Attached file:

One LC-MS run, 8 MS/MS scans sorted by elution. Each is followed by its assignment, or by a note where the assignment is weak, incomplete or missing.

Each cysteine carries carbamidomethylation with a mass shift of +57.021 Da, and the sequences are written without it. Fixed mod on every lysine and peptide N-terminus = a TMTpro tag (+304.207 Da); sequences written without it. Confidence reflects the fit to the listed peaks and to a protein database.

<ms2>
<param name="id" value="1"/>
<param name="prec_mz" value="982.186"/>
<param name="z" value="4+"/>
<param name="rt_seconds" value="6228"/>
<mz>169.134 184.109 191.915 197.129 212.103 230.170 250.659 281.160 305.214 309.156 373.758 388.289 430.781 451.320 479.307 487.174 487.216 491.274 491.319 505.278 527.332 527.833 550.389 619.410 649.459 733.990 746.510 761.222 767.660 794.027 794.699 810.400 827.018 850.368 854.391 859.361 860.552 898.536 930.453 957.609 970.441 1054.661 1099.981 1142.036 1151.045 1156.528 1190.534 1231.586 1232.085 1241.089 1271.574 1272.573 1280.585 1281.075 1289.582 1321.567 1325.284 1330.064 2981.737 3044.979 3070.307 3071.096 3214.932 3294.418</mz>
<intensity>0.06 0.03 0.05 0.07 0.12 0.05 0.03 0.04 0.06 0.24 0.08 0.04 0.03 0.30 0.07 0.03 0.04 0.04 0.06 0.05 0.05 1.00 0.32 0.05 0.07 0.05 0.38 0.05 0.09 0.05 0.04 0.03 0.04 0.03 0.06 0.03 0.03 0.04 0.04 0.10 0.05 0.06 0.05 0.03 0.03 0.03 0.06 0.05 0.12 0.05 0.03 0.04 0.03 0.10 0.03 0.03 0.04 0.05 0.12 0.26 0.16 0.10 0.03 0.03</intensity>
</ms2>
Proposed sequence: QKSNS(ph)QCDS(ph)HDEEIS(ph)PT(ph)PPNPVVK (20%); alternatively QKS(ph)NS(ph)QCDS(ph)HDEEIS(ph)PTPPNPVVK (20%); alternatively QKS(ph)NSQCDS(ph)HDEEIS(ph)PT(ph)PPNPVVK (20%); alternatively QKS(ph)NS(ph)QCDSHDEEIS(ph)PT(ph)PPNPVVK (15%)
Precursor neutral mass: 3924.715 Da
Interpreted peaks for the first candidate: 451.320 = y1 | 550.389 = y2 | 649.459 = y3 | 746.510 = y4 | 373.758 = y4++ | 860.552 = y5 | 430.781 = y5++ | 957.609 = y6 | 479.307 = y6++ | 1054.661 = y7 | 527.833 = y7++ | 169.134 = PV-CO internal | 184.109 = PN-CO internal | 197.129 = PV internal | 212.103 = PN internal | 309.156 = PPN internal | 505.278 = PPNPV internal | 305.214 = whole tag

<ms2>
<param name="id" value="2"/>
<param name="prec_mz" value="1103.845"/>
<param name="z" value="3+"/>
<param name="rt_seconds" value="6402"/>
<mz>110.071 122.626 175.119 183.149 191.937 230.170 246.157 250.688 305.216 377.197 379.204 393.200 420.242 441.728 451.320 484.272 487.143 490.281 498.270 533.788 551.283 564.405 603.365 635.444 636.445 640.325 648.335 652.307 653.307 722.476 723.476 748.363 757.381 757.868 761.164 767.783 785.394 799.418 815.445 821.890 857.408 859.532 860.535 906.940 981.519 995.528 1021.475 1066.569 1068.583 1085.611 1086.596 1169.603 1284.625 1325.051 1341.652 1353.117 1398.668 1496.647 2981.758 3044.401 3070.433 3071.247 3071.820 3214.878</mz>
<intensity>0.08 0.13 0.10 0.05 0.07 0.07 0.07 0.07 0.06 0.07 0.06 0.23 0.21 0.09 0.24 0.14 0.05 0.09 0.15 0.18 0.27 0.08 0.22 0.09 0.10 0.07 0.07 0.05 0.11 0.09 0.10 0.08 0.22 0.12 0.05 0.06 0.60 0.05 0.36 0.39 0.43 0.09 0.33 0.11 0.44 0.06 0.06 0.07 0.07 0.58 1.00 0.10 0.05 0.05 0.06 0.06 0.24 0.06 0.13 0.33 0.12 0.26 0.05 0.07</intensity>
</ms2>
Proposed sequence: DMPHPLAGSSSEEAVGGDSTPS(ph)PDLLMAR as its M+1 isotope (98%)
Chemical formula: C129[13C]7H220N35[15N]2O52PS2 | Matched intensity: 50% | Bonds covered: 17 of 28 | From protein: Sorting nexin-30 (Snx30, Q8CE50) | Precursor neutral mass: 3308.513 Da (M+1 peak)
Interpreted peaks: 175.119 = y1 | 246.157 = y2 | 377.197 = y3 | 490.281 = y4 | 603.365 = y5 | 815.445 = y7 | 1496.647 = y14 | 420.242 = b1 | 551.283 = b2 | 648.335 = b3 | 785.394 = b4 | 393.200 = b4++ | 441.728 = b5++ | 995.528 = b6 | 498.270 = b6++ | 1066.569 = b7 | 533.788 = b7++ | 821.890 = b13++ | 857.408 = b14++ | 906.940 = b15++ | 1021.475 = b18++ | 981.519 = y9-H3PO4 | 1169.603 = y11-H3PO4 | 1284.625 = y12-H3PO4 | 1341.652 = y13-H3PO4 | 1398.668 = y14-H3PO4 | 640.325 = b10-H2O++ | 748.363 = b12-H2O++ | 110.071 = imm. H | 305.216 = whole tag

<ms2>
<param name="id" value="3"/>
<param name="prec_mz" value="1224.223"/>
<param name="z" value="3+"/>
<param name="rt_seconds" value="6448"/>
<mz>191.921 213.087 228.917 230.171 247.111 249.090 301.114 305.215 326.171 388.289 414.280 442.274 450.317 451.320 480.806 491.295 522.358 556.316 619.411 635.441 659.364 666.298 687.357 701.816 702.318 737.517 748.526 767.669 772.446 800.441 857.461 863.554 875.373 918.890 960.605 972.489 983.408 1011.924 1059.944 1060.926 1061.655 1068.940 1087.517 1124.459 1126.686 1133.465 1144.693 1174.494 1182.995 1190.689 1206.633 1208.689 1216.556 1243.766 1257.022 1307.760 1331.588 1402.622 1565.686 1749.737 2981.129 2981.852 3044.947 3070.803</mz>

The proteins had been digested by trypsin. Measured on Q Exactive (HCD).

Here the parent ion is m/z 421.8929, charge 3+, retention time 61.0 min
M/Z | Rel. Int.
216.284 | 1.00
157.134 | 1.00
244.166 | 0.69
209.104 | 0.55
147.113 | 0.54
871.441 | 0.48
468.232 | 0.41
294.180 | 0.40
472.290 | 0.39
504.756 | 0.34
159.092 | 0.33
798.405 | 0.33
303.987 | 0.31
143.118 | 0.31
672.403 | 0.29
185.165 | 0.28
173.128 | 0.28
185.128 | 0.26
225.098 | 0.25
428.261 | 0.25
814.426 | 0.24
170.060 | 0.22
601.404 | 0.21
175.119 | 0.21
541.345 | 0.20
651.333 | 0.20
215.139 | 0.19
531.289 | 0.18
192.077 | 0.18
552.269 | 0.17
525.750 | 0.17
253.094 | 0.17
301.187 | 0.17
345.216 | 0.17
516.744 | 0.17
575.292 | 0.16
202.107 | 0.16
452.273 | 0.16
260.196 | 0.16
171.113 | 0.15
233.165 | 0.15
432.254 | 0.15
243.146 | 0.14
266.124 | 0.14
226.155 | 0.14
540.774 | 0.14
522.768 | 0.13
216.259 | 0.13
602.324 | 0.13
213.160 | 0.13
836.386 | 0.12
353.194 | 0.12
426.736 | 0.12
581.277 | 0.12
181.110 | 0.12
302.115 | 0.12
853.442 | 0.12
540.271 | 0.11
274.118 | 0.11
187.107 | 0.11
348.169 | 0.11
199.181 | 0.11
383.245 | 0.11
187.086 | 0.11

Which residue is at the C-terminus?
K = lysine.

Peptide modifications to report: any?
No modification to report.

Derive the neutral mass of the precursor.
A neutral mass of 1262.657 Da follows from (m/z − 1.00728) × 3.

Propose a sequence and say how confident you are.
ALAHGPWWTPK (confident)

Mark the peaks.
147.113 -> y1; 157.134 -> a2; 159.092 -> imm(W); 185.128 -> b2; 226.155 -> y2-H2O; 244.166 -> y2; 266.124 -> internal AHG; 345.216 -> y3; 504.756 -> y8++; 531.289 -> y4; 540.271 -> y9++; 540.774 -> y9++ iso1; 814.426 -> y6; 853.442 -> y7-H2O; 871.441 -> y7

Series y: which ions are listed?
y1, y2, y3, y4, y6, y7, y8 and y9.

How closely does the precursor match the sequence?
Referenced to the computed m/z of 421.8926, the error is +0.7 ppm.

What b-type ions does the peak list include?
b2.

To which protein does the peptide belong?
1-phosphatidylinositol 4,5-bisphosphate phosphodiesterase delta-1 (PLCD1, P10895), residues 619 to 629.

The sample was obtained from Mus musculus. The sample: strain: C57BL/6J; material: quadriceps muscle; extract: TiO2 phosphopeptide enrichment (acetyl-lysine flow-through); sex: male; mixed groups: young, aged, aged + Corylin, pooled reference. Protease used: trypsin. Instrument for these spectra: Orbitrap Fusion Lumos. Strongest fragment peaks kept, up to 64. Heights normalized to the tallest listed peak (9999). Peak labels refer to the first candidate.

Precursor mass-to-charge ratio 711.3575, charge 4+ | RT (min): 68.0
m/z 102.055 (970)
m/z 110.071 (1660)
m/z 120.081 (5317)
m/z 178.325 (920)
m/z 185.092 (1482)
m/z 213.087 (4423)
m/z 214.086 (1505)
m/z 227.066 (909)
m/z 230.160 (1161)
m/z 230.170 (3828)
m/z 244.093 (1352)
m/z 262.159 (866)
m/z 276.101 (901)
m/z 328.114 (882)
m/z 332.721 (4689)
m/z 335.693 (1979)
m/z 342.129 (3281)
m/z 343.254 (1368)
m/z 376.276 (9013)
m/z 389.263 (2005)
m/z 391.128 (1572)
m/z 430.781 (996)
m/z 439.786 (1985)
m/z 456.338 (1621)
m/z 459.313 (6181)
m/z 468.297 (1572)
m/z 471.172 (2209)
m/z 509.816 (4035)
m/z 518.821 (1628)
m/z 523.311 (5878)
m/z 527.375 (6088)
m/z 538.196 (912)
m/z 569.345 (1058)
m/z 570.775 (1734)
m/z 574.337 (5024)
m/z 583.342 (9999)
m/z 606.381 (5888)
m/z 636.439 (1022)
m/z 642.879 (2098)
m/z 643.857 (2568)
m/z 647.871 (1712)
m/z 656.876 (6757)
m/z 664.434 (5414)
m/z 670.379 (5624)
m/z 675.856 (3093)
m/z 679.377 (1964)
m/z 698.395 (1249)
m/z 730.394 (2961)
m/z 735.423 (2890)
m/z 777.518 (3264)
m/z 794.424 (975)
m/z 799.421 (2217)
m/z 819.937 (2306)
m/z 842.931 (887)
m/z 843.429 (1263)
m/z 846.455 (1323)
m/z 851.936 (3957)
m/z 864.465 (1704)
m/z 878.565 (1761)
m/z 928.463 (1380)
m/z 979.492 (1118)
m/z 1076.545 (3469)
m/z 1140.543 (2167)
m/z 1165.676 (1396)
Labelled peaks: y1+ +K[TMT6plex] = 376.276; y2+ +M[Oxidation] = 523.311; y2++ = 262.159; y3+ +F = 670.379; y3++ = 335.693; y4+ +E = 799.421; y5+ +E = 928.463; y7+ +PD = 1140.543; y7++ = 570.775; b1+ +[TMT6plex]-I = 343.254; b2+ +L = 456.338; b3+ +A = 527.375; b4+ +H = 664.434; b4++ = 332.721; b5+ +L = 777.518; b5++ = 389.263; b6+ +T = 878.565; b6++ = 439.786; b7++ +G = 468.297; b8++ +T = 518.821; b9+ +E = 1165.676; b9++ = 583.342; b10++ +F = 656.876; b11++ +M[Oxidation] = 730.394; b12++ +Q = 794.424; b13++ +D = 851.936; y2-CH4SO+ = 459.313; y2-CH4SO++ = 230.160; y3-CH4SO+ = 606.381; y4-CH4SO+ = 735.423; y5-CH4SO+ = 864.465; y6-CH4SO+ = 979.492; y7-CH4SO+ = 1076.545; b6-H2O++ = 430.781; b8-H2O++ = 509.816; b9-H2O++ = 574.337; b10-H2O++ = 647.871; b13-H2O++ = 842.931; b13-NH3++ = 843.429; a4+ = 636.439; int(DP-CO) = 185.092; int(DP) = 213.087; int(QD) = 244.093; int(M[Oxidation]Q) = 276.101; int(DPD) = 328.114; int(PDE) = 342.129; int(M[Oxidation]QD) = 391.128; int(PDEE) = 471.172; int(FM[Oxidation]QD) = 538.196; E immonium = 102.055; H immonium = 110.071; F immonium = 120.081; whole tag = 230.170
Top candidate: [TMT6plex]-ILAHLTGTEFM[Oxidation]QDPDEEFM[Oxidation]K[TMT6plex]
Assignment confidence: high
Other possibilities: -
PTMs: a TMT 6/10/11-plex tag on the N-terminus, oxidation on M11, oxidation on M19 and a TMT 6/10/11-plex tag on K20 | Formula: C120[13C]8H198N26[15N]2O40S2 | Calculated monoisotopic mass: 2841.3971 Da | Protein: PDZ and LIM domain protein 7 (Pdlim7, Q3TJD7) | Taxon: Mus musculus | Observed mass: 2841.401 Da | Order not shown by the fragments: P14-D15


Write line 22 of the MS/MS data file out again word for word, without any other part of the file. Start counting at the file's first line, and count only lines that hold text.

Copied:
Proposed sequence: DMPHPLAGSSSEEAVGGDSTPS(ph)PDLLMAR as its M+1 isotope (98%)